Children and young people with Special Educational Needs and Disabilities have difficulties or disabilities that make it harder for them to learn than most children or young people of the same age.
Children and young people with Special Educational Needs may need more support to learn than the majority of children and young people of the same age; some may have a disability which prevents or hinders them from making use of the educational facilities provided for learners.
About one in five children and young people may have Special Educational Needs at some time.
All children and young people learn at different rates and have different events going on in their lives that can affect their rate of learning.
Schools, colleges and Local Authorities can help most children overcome these difficulties. For some, these difficulties are short–term; for other children, however, they will have Special Educational Needs throughout their school or college life. Some will have Special Educational Needs in particular areas of their education, whilst others may need help with all or most aspects of their education.
A child or young person has Special Educational Needs if he or she:
has a significantly greater difficulty in learning than the majority of others of the same age,
has a disability which prevents or hinders them from making use of facilities for education or training of a kind generally provided for others of the same age in schools, colleges or settings.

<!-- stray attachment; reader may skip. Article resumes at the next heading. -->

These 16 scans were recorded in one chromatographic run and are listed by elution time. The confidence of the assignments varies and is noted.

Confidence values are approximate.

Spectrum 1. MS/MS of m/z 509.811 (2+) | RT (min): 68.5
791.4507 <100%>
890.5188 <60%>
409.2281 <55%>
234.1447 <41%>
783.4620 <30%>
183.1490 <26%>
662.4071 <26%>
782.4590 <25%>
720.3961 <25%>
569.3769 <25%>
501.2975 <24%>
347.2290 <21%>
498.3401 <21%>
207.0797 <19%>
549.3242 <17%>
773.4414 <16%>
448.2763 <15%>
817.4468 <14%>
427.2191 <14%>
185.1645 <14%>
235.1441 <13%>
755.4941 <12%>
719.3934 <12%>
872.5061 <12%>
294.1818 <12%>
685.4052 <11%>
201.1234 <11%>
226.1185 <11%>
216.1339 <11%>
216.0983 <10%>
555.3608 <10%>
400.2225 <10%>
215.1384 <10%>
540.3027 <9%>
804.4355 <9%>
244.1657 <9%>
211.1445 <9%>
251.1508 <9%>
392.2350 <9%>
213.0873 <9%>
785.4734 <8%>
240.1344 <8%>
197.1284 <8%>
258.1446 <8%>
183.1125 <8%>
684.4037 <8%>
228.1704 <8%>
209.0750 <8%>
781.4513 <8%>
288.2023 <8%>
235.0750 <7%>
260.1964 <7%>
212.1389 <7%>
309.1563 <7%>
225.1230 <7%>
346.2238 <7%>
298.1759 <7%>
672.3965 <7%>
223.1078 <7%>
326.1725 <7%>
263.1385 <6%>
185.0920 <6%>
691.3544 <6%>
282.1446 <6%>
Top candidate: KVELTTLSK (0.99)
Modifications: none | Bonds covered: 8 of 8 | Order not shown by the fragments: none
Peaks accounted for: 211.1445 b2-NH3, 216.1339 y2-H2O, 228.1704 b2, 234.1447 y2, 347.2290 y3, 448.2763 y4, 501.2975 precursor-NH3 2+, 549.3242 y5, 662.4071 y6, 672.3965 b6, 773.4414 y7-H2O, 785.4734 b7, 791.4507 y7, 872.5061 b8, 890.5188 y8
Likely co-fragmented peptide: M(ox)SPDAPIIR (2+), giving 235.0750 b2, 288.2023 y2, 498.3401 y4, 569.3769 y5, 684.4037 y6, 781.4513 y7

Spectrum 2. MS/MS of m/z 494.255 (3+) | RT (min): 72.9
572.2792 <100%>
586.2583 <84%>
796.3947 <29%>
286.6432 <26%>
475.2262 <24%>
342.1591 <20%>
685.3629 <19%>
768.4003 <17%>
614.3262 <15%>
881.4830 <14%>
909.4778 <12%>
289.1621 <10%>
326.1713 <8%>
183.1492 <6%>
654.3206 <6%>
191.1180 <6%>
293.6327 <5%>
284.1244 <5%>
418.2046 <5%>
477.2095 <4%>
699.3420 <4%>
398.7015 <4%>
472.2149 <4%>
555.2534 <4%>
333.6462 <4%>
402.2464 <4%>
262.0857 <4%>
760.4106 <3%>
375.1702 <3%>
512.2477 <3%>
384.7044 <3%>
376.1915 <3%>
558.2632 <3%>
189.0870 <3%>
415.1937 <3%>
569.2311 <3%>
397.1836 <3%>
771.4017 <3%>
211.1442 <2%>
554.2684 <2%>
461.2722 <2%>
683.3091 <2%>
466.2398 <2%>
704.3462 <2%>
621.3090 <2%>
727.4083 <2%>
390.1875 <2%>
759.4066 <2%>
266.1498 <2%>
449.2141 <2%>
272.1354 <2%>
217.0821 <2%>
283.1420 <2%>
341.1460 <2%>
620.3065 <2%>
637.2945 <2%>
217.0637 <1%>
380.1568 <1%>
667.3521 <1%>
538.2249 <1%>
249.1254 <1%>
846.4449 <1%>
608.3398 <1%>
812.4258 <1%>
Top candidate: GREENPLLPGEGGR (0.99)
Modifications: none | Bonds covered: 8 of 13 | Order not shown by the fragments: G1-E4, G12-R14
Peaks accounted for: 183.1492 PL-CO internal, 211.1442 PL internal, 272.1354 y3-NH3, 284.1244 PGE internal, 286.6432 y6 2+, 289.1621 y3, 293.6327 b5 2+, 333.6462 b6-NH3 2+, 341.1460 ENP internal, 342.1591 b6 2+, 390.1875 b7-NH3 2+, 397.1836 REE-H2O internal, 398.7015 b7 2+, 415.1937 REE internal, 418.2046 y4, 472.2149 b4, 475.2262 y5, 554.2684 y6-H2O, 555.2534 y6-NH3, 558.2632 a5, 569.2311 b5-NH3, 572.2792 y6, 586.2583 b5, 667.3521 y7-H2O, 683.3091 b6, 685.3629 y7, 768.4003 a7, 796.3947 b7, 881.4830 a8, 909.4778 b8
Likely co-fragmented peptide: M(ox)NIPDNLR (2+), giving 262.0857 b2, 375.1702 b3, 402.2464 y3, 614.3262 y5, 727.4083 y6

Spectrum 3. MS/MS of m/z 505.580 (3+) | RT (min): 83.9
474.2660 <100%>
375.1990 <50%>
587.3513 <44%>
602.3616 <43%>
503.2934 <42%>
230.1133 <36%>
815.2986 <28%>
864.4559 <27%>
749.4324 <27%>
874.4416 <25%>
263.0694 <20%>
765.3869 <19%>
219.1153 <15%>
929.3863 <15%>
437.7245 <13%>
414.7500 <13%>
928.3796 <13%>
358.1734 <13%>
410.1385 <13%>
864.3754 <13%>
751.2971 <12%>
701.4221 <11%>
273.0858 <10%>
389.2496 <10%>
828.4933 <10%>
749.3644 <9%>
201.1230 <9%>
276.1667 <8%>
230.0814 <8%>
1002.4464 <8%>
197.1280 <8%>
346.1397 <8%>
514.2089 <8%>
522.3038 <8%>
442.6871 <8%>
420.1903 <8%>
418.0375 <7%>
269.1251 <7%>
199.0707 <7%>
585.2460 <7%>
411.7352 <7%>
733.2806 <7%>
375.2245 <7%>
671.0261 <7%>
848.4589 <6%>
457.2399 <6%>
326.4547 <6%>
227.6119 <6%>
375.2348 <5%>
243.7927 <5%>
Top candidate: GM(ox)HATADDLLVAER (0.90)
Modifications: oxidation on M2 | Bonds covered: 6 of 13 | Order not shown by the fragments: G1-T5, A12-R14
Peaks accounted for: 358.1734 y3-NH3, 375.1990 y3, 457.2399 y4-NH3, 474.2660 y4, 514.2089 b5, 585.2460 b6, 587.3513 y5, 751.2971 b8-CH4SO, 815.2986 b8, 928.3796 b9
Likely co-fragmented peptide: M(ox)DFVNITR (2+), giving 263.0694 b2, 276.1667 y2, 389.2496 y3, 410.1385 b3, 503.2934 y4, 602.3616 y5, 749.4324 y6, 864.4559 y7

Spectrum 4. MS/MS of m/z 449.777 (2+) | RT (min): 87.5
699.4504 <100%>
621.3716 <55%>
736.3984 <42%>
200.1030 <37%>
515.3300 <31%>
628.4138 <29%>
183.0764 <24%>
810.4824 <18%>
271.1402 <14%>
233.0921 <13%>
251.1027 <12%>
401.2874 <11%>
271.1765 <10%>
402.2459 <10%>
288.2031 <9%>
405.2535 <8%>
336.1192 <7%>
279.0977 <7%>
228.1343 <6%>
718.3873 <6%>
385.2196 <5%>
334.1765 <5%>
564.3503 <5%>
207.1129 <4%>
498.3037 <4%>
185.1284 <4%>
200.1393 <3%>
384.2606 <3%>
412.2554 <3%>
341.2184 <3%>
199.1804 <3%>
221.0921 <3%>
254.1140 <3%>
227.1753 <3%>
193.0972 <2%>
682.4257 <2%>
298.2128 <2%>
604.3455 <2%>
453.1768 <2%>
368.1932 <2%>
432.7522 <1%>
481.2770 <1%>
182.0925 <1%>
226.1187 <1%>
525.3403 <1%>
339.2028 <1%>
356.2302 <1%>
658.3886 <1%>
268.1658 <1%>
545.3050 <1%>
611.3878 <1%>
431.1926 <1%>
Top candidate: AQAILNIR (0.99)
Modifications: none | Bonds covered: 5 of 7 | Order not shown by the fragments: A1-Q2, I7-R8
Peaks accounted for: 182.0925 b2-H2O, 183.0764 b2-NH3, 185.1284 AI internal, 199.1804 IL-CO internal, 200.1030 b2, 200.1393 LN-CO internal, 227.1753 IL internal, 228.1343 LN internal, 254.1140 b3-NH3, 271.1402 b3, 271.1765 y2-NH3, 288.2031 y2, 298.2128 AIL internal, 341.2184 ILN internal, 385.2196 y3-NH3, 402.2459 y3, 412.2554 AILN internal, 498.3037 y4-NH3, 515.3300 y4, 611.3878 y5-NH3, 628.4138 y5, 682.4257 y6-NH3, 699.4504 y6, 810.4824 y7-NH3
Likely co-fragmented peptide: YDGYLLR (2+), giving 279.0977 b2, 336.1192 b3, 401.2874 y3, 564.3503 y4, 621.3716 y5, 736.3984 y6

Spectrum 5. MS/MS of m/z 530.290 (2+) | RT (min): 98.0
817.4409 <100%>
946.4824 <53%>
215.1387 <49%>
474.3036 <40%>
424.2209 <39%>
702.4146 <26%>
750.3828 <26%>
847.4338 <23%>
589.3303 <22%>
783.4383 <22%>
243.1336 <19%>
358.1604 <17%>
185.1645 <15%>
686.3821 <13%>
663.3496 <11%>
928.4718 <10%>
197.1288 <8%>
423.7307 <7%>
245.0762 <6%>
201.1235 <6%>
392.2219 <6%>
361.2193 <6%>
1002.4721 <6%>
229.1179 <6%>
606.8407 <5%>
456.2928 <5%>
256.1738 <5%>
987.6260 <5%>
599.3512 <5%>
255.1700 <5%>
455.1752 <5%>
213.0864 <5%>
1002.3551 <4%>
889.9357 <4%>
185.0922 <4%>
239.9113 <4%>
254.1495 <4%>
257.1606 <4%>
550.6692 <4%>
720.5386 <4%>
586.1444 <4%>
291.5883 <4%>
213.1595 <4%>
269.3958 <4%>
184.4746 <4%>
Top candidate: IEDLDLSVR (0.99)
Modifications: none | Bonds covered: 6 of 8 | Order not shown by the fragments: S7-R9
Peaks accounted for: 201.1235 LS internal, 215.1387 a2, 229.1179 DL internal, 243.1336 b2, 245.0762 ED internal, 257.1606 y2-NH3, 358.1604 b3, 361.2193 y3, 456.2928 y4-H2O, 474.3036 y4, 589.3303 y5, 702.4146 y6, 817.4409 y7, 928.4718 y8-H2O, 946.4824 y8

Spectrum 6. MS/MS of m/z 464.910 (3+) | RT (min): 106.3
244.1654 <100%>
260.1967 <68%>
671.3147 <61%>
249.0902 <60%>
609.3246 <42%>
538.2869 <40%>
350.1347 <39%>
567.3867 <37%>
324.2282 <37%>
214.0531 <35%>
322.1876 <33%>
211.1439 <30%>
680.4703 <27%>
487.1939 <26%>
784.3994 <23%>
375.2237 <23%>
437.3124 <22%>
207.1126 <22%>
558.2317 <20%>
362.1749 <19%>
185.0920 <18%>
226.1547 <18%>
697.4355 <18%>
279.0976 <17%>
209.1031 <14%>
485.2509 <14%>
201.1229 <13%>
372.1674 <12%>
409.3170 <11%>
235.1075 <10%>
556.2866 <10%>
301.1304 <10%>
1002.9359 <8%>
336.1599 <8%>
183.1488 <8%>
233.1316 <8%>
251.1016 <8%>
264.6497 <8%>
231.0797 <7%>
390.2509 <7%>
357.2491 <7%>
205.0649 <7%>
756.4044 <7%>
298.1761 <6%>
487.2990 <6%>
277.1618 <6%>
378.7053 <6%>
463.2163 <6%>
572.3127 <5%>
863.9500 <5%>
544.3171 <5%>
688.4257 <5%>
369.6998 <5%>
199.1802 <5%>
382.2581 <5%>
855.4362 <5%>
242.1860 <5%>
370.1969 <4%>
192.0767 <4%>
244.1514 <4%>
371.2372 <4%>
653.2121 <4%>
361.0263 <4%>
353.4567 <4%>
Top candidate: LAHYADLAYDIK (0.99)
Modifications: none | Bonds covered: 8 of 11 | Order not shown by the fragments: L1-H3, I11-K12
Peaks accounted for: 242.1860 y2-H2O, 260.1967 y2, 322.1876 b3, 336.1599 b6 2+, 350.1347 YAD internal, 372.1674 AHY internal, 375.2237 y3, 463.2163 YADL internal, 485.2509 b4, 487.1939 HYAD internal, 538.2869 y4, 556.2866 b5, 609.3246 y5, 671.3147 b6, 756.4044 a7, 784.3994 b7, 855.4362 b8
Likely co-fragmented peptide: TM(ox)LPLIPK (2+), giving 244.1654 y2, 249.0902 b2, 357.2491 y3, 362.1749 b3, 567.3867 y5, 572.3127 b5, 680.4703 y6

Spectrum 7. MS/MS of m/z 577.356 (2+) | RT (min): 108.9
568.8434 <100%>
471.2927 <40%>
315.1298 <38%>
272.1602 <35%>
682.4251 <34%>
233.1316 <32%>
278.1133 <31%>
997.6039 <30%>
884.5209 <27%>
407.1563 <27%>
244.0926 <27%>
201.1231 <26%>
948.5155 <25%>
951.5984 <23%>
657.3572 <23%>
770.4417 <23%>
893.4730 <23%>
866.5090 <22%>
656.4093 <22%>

There is not a direct correlation between having a disability and having a Special Educational Need. However, there will be some forms of disability where a child or young person is more likely to have SEN. The critical factor is whether the disability prevents or hinders the learner from making use of education or training that is generally provided.
English as an additional language
A child or young person does not have a learning difficulty or disability solely because the language (or form of language) in which he or she is or will be taught is different from a language (or form of language) which is or has been used at home.
Not all learners with a medical or healthcare need will have SEN. Medical conditions will not be regarded as SEN where:
they do not cause a significantly greater difficulty in learning, or
where they do not constitute a disability that necessarily affects access to education or training generally on offer.
However, if a healthcare need does impact on a child or young person’s capacity to learn, they may require some adaptation to the curriculum which is set out in an Individual Health Care Plan.
You may also see the following words:
Additional Educational Needs
Learning Difficulties or Differences
These can also be described as Special Educational Needs